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E = n h ν , n = 1 , 2 , 3 , . . .

The quantity h is a constant now known as Planck's constant, in his honor. Although Planck was pleased he had resolved the blackbody radiation paradox, he was disturbed that to do so, he needed to assume the vibrating atoms required quantized energies, which he was unable to explain. The value of Planck's constant is very small, 6.626 × 10 −34 joule seconds (J s), which helps explain why energy quantization had not been observed previously in macroscopic phenomena.

A graph is shown with a horizontal axis labeled, “Wavelength lambda (micrometers)” and a vertical axis labeled, “Intensity I (a r b. units).” The horizontal axis begins at 0 and extends to 3.0 with markings provided every 0.1 micrometer. Similarly, the vertical axis begins at 0 and extends to 10 with markings every 1 unit. Two vertical dashed lines are drawn. The first appears at about 0.39 micrometers and the second at about 0.72 micrometers. To the left of the first of these lines, the label, “Ultraviolet,” appears at the top of the graph. Between these lines, the label, “Visible,” appears at the top of the graph. To the right of the second of these lines, the label, “Infrared,” appears at the top of the graph. To the far right of the graph in open space a purple dot is placed which is labeled, “lambda maximum.” A “Temperature” label is located in a central region of the graph. A blue curve begins on the horizontal axis at about 0.05 micrometers. This curve increases steeply to a maximum value between the two vertical line segments of approximately 9.5 at about 0.55 micrometers. This curve decreases rapidly at first, then tapers off to reach a value of about 1.5 at the far right end of the graph. This blue curve is labeled 6000 K beneath the “Temperature” label. Curves are similarly drawn in green for 5000 K, orange for 4000 K, and red for 3000 K. As the temperature decreases, the height of the peak is lower and shifted right on the graph. The maximum value for the green curve is around 4.5 at 7.2 micrometers. This curve tapers at the right end of the graph to a value around 0.6. The maximum for the orange curve is around 2 at about 0.9 micrometers. This curve tapers at the right end of the graph to a value around 0.2. The maximum for the red curve is around 0.7 at about 1.2 micrometers. This curve tapers at the right end of the graph to a value around 0.1. The entire region under the blue curve that is between the two dashed lines, indicating the visible region, is shaded with vertical bands of color. The colors extending left to right across this region are violet, indigo, blue, green, yellow, orange, and red. A purple dot is placed at the peak of each of the four colored curves. These peaks are connected with a dashed curve.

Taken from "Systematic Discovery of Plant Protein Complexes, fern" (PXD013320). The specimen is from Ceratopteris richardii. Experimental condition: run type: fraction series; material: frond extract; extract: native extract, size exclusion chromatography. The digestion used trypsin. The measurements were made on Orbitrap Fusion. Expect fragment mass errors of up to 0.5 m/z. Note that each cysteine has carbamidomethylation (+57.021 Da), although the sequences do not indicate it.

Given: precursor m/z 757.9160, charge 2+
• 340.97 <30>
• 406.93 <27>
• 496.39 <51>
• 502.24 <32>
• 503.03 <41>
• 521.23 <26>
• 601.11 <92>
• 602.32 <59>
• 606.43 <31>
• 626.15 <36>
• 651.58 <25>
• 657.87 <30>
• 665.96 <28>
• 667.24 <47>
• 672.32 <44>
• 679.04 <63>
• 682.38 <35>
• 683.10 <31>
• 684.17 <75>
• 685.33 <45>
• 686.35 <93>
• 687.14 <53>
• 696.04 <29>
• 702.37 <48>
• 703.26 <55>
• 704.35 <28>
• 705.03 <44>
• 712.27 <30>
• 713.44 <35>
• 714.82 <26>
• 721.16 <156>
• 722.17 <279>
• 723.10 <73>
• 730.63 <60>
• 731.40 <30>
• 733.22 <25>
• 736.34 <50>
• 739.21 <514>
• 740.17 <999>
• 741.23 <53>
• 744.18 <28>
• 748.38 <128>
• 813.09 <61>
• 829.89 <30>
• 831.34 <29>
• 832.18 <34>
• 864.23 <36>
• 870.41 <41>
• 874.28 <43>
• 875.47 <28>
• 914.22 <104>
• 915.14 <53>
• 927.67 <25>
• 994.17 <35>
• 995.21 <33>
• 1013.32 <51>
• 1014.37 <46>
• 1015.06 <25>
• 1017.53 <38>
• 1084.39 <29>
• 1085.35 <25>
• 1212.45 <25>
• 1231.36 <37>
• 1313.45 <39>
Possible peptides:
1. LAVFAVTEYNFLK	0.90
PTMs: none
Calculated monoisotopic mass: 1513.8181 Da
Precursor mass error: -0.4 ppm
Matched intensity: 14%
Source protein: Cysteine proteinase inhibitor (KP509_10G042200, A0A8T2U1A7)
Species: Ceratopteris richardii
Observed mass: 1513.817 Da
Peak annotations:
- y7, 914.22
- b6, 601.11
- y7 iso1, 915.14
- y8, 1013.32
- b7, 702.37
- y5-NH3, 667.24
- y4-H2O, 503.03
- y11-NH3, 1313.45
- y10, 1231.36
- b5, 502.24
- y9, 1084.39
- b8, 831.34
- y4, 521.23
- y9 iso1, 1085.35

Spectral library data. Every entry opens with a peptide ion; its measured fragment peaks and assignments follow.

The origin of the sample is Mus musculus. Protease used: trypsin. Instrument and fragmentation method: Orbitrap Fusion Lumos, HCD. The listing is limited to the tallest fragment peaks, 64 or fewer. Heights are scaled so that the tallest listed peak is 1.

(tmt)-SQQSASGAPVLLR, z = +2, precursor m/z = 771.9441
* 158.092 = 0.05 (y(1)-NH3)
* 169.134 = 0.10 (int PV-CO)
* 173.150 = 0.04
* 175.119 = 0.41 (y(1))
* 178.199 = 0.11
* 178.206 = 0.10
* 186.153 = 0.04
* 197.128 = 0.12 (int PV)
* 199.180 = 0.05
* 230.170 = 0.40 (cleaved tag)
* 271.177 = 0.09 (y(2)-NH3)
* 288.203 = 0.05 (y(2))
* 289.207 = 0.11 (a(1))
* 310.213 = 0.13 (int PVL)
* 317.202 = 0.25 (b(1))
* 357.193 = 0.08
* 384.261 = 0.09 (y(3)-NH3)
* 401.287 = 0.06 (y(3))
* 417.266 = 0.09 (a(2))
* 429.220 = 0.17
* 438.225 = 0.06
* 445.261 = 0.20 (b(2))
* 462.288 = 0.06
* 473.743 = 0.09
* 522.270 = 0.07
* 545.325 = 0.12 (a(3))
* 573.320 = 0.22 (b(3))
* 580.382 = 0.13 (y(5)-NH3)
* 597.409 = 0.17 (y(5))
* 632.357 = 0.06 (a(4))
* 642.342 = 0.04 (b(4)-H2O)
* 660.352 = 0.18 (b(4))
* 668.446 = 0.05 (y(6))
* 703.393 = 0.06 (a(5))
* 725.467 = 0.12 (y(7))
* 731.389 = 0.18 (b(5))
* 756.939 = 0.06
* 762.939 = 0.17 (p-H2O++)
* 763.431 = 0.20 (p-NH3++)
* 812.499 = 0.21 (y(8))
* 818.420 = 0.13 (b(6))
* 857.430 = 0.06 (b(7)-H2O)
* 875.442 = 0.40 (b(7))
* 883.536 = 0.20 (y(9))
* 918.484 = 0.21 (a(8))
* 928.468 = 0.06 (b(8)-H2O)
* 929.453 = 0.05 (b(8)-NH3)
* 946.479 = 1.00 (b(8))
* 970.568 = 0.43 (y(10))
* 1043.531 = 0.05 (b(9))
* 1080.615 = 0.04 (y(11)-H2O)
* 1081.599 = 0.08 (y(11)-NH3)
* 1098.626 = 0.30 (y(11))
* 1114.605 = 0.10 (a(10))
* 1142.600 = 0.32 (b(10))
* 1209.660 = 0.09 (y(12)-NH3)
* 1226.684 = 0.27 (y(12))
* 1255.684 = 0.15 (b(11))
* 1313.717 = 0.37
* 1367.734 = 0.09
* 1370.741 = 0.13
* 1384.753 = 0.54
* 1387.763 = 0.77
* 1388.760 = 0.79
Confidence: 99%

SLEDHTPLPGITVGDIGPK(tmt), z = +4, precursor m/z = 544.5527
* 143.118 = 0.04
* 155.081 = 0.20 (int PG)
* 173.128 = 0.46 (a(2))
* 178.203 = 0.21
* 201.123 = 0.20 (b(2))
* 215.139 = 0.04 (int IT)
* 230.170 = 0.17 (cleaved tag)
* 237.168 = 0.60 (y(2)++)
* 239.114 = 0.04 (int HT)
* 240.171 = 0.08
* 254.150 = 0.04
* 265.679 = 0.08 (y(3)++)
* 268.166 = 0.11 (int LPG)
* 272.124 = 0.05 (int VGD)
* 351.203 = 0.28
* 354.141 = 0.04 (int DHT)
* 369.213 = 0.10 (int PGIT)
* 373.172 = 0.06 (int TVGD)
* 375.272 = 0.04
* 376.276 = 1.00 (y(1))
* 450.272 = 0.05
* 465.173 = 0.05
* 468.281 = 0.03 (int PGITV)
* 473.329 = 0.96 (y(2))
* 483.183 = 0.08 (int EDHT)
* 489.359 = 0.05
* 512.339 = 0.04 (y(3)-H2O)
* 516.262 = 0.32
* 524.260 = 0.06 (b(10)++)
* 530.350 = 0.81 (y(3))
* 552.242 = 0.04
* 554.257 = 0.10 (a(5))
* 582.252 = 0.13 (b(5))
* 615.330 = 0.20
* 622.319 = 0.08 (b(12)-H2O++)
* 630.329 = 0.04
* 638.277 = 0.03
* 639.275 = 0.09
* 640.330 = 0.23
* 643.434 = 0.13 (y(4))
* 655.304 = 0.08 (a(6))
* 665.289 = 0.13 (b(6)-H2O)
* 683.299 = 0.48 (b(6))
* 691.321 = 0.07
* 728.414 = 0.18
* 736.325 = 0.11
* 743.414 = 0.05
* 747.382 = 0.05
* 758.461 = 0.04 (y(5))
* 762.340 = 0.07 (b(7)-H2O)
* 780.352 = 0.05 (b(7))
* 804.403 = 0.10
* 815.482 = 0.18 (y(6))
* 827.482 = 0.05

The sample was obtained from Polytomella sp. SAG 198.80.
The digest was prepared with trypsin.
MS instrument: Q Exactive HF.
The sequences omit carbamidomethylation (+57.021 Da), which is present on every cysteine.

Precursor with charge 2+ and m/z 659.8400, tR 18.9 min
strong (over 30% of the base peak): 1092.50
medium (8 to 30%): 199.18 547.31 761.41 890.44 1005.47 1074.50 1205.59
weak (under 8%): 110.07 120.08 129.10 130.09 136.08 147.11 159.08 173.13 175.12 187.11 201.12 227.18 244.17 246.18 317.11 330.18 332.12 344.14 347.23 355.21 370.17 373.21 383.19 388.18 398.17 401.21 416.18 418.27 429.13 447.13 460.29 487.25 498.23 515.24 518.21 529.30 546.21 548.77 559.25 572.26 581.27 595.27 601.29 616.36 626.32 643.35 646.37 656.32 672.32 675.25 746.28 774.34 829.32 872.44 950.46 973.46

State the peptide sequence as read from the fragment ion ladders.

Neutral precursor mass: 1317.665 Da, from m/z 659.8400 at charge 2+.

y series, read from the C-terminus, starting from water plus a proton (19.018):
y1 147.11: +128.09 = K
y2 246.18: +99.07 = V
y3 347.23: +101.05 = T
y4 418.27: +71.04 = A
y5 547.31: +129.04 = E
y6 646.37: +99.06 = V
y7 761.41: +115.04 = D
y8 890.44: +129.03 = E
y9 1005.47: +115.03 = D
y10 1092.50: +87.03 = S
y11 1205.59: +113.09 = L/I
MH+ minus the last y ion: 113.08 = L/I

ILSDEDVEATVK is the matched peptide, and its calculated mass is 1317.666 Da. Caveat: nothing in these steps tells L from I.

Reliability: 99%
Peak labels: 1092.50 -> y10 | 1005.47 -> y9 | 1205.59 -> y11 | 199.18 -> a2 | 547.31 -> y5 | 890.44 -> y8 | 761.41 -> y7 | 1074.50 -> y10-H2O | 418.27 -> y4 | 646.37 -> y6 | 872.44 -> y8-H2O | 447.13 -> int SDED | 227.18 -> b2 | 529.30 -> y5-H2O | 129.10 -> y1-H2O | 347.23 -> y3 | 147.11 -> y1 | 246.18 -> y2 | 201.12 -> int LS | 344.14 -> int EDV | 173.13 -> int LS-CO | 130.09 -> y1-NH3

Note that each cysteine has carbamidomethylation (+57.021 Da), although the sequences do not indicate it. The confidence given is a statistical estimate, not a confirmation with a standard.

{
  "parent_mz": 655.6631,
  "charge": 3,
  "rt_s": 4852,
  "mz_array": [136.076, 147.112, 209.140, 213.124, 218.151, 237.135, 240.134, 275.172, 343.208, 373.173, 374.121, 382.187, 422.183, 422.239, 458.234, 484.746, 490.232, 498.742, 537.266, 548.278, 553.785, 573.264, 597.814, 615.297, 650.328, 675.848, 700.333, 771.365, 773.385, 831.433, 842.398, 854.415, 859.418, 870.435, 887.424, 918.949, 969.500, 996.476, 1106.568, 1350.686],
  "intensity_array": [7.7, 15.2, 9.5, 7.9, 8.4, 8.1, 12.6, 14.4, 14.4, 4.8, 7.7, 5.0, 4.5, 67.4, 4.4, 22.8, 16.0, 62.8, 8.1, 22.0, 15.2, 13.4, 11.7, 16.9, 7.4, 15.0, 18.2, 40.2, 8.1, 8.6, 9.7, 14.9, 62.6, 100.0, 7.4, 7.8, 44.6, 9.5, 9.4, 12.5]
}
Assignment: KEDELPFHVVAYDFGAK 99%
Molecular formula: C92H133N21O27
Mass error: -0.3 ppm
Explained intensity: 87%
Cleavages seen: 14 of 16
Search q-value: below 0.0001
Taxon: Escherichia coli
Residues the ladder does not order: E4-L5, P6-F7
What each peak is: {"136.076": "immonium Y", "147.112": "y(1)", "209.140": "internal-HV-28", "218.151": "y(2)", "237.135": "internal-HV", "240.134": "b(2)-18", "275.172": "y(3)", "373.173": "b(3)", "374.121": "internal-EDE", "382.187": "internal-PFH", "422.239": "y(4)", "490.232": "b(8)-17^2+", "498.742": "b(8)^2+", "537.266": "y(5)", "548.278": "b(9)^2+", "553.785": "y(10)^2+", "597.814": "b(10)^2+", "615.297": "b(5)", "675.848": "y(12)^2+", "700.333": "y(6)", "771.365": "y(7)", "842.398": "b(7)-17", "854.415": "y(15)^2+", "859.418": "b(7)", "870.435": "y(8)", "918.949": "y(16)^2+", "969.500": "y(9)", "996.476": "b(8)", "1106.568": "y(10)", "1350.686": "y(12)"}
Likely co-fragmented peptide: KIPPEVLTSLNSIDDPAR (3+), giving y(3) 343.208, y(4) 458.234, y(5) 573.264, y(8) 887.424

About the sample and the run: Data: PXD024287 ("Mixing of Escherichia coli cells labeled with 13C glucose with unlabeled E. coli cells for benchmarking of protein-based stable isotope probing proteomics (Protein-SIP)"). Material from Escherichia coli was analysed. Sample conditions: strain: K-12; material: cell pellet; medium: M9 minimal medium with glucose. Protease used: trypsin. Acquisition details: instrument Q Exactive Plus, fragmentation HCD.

Blackbody spectral distribution curves are shown for some representative temperatures.

The photoelectric effect

The next paradox in the classical theory to be resolved concerned the photoelectric effect ( [link] ). It had been observed that electrons could be ejected from the clean surface of a metal when light having a frequency greater than some threshold frequency was shone on it. Surprisingly, the kinetic energy of the ejected electrons did not depend on the brightness of the light, but increased with increasing frequency of the light. Since the electrons in the metal had a certain amount of binding energy keeping them there, the incident light needed to have more energy to free the electrons. According to classical wave theory, a wave's energy depends on its intensity (which depends on its amplitude), not its frequency. One part of these observations was that the number of electrons ejected within in a given time period was seen to increase as the brightness increased. In 1905, Albert Einstein was able to resolve the paradox by incorporating Planck's quantization findings into the discredited particle view of light (Einstein actually won his Nobel prize for this work, and not for his theories of relativity for which he is most famous).

Einstein argued that the quantized energies that Planck had postulated in his treatment of blackbody radiation could be applied to the light in the photoelectric effect so that the light striking the metal surface should not be viewed as a wave, but instead as a stream of particles (later called photons ) whose energy depended on their frequency, according to Planck's formula, E = (or, in terms of wavelength using c = νλ , E = h c λ ). Electrons were ejected when hit by photons having sufficient energy (a frequency greater than the threshold). The greater the frequency, the greater the kinetic energy imparted to the escaping electrons by the collisions. Einstein also argued that the light intensity did not depend on the amplitude of the incoming wave, but instead corresponded to the number of photons striking the surface within a given time period. This explains why the number of ejected electrons increased with increasing brightness, since the greater the number of incoming photons, the greater the likelihood that they would collide with some of the electrons.

With Einstein's findings, the nature of light took on a new air of mystery. Although many light phenomena could be explained either in terms of waves or particles, certain phenomena, such as the interference patterns obtained when light passed through a double slit, were completely contrary to a particle view of light, while other phenomena, such as the photoelectric effect, were completely contrary to a wave view of light. Somehow, at a deep fundamental level still not fully understood, light is both wavelike and particle-like. This is known as wave-particle duality    .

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Source:  OpenStax, Chemistry. OpenStax CNX. May 20, 2015 Download for free at http://legacy.cnx.org/content/col11760/1.9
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